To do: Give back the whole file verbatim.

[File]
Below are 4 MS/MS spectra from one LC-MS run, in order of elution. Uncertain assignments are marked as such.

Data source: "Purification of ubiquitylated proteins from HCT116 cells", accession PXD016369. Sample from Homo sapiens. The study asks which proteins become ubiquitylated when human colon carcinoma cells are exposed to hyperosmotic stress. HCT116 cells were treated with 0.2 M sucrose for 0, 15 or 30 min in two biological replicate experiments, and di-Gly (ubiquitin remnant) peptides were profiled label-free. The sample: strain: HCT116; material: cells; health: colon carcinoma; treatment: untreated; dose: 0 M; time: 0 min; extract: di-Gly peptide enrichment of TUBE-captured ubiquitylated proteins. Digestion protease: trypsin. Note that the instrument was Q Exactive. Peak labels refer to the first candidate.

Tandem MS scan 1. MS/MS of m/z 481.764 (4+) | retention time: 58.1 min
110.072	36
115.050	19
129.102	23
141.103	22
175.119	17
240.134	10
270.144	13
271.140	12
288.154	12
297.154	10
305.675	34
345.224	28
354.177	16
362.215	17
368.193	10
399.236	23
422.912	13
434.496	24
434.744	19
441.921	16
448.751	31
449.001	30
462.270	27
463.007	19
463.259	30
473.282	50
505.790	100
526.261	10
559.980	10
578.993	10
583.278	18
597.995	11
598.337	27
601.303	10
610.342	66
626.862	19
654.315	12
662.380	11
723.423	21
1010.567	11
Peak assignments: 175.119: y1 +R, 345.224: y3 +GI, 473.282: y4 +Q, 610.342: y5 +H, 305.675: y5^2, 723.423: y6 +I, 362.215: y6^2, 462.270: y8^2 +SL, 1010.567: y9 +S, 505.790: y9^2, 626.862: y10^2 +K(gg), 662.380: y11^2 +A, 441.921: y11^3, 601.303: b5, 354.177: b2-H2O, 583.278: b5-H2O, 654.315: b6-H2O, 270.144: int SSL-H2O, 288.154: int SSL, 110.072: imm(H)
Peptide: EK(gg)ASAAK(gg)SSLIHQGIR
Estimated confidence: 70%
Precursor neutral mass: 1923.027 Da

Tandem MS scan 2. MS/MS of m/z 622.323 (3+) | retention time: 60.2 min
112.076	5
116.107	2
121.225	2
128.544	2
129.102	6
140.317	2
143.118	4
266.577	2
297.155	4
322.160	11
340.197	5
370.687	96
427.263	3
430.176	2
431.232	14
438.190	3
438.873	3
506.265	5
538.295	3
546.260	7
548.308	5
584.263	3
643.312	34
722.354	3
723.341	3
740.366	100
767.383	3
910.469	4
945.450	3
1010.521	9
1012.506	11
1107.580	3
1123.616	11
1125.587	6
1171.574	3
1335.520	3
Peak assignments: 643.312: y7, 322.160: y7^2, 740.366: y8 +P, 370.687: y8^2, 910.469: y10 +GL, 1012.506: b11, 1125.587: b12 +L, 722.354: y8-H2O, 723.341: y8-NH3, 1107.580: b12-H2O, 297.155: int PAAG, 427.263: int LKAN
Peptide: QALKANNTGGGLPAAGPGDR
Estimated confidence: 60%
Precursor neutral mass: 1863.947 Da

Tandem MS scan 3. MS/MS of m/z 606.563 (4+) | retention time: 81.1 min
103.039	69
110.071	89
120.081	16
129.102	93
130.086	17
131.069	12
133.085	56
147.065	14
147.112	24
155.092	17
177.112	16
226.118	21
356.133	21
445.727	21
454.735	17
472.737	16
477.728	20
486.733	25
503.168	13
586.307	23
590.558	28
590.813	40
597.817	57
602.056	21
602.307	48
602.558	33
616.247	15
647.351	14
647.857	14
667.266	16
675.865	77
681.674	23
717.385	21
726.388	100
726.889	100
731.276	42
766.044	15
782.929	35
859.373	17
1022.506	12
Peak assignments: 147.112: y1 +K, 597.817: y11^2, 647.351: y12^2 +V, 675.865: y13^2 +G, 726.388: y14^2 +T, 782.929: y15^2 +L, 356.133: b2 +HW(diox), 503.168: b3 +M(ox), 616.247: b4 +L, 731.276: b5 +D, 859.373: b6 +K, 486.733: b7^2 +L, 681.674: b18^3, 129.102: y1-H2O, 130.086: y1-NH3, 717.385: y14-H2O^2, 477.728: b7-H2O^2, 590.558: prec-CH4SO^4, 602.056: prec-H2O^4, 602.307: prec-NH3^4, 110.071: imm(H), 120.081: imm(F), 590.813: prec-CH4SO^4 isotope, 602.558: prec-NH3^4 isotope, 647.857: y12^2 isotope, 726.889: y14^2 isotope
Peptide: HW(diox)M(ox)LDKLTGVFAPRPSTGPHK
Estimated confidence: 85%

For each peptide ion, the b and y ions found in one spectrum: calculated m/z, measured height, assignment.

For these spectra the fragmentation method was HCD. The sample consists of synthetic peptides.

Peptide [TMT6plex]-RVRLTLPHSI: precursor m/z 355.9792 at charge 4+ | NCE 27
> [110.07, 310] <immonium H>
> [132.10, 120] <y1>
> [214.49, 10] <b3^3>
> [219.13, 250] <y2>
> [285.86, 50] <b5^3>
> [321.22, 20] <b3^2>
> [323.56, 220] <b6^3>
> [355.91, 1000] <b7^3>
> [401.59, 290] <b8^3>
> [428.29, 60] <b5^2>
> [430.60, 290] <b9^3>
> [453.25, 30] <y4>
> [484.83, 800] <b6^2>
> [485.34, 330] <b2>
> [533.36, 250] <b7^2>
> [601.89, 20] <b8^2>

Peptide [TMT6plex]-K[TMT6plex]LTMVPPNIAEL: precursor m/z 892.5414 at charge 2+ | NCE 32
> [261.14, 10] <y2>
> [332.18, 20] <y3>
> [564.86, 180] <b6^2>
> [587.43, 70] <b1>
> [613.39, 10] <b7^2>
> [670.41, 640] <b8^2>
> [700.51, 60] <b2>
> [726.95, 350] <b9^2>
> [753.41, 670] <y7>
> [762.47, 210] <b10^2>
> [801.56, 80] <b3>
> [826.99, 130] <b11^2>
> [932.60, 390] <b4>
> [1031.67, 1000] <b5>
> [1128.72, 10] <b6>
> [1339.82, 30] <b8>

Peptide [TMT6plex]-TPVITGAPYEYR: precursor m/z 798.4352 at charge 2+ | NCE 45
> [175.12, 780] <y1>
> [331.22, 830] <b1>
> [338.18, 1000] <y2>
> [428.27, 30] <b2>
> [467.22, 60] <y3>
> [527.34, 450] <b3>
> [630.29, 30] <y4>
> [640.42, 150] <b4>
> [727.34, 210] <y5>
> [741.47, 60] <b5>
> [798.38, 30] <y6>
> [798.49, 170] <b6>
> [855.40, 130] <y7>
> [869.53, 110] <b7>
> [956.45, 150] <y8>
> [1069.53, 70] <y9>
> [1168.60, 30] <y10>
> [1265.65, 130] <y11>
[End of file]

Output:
Below are 4 MS/MS spectra from one LC-MS run, in order of elution. Uncertain assignments are marked as such.

Data source: "Purification of ubiquitylated proteins from HCT116 cells", accession PXD016369. Sample from Homo sapiens. The study asks which proteins become ubiquitylated when human colon carcinoma cells are exposed to hyperosmotic stress. HCT116 cells were treated with 0.2 M sucrose for 0, 15 or 30 min in two biological replicate experiments, and di-Gly (ubiquitin remnant) peptides were profiled label-free. The sample: strain: HCT116; material: cells; health: colon carcinoma; treatment: untreated; dose: 0 M; time: 0 min; extract: di-Gly peptide enrichment of TUBE-captured ubiquitylated proteins. Digestion protease: trypsin. Note that the instrument was Q Exactive. Peak labels refer to the first candidate.

Tandem MS scan 1. MS/MS of m/z 481.764 (4+) | retention time: 58.1 min
110.072	36
115.050	19
129.102	23
141.103	22
175.119	17
240.134	10
270.144	13
271.140	12
288.154	12
297.154	10
305.675	34
345.224	28
354.177	16
362.215	17
368.193	10
399.236	23
422.912	13
434.496	24
434.744	19
441.921	16
448.751	31
449.001	30
462.270	27
463.007	19
463.259	30
473.282	50
505.790	100
526.261	10
559.980	10
578.993	10
583.278	18
597.995	11
598.337	27
601.303	10
610.342	66
626.862	19
654.315	12
662.380	11
723.423	21
1010.567	11
Peak assignments: 175.119: y1 +R, 345.224: y3 +GI, 473.282: y4 +Q, 610.342: y5 +H, 305.675: y5^2, 723.423: y6 +I, 362.215: y6^2, 462.270: y8^2 +SL, 1010.567: y9 +S, 505.790: y9^2, 626.862: y10^2 +K(gg), 662.380: y11^2 +A, 441.921: y11^3, 601.303: b5, 354.177: b2-H2O, 583.278: b5-H2O, 654.315: b6-H2O, 270.144: int SSL-H2O, 288.154: int SSL, 110.072: imm(H)
Peptide: EK(gg)ASAAK(gg)SSLIHQGIR
Estimated confidence: 70%
Precursor neutral mass: 1923.027 Da

Tandem MS scan 2. MS/MS of m/z 622.323 (3+) | retention time: 60.2 min
112.076	5
116.107	2
121.225	2
128.544	2
129.102	6
140.317	2
143.118	4
266.577	2
297.155	4
322.160	11
340.197	5
370.687	96
427.263	3
430.176	2
431.232	14
438.190	3
438.873	3
506.265	5
538.295	3
546.260	7
548.308	5
584.263	3
643.312	34
722.354	3
723.341	3
740.366	100
767.383	3
910.469	4
945.450	3
1010.521	9
1012.506	11
1107.580	3
1123.616	11
1125.587	6
1171.574	3
1335.520	3
Peak assignments: 643.312: y7, 322.160: y7^2, 740.366: y8 +P, 370.687: y8^2, 910.469: y10 +GL, 1012.506: b11, 1125.587: b12 +L, 722.354: y8-H2O, 723.341: y8-NH3, 1107.580: b12-H2O, 297.155: int PAAG, 427.263: int LKAN
Peptide: QALKANNTGGGLPAAGPGDR
Estimated confidence: 60%
Precursor neutral mass: 1863.947 Da

Tandem MS scan 3. MS/MS of m/z 606.563 (4+) | retention time: 81.1 min
103.039	69
110.071	89
120.081	16
129.102	93
130.086	17
131.069	12
133.085	56
147.065	14
147.112	24
155.092	17
177.112	16
226.118	21
356.133	21
445.727	21
454.735	17
472.737	16
477.728	20
486.733	25
503.168	13
586.307	23
590.558	28
590.813	40
597.817	57
602.056	21
602.307	48
602.558	33
616.247	15
647.351	14
647.857	14
667.266	16
675.865	77
681.674	23
717.385	21
726.388	100
726.889	100
731.276	42
766.044	15
782.929	35
859.373	17
1022.506	12
Peak assignments: 147.112: y1 +K, 597.817: y11^2, 647.351: y12^2 +V, 675.865: y13^2 +G, 726.388: y14^2 +T, 782.929: y15^2 +L, 356.133: b2 +HW(diox), 503.168: b3 +M(ox), 616.247: b4 +L, 731.276: b5 +D, 859.373: b6 +K, 486.733: b7^2 +L, 681.674: b18^3, 129.102: y1-H2O, 130.086: y1-NH3, 717.385: y14-H2O^2, 477.728: b7-H2O^2, 590.558: prec-CH4SO^4, 602.056: prec-H2O^4, 602.307: prec-NH3^4, 110.071: imm(H), 120.081: imm(F), 590.813: prec-CH4SO^4 isotope, 602.558: prec-NH3^4 isotope, 647.857: y12^2 isotope, 726.889: y14^2 isotope
Peptide: HW(diox)M(ox)LDKLTGVFAPRPSTGPHK
Estimated confidence: 85%

For each peptide ion, the b and y ions found in one spectrum: calculated m/z, measured height, assignment.

For these spectra the fragmentation method was HCD. The sample consists of synthetic peptides.

Peptide [TMT6plex]-RVRLTLPHSI: precursor m/z 355.9792 at charge 4+ | NCE 27
> [110.07, 310] <immonium H>
> [132.10, 120] <y1>
> [214.49, 10] <b3^3>
> [219.13, 250] <y2>
> [285.86, 50] <b5^3>
> [321.22, 20] <b3^2>
> [323.56, 220] <b6^3>
> [355.91, 1000] <b7^3>
> [401.59, 290] <b8^3>
> [428.29, 60] <b5^2>
> [430.60, 290] <b9^3>
> [453.25, 30] <y4>
> [484.83, 800] <b6^2>
> [485.34, 330] <b2>
> [533.36, 250] <b7^2>
> [601.89, 20] <b8^2>

Peptide [TMT6plex]-K[TMT6plex]LTMVPPNIAEL: precursor m/z 892.5414 at charge 2+ | NCE 32
> [261.14, 10] <y2>
> [332.18, 20] <y3>
> [564.86, 180] <b6^2>
> [587.43, 70] <b1>
> [613.39, 10] <b7^2>
> [670.41, 640] <b8^2>
> [700.51, 60] <b2>
> [726.95, 350] <b9^2>
> [753.41, 670] <y7>
> [762.47, 210] <b10^2>
> [801.56, 80] <b3>
> [826.99, 130] <b11^2>
> [932.60, 390] <b4>
> [1031.67, 1000] <b5>
> [1128.72, 10] <b6>
> [1339.82, 30] <b8>

Peptide [TMT6plex]-TPVITGAPYEYR: precursor m/z 798.4352 at charge 2+ | NCE 45
> [175.12, 780] <y1>
> [331.22, 830] <b1>
> [338.18, 1000] <y2>
> [428.27, 30] <b2>
> [467.22, 60] <y3>
> [527.34, 450] <b3>
> [630.29, 30] <y4>
> [640.42, 150] <b4>
> [727.34, 210] <y5>
> [741.47, 60] <b5>
> [798.38, 30] <y6>
> [798.49, 170] <b6>
> [855.40, 130] <y7>
> [869.53, 110] <b7>
> [956.45, 150] <y8>
> [1069.53, 70] <y9>
> [1168.60, 30] <y10>
> [1265.65, 130] <y11>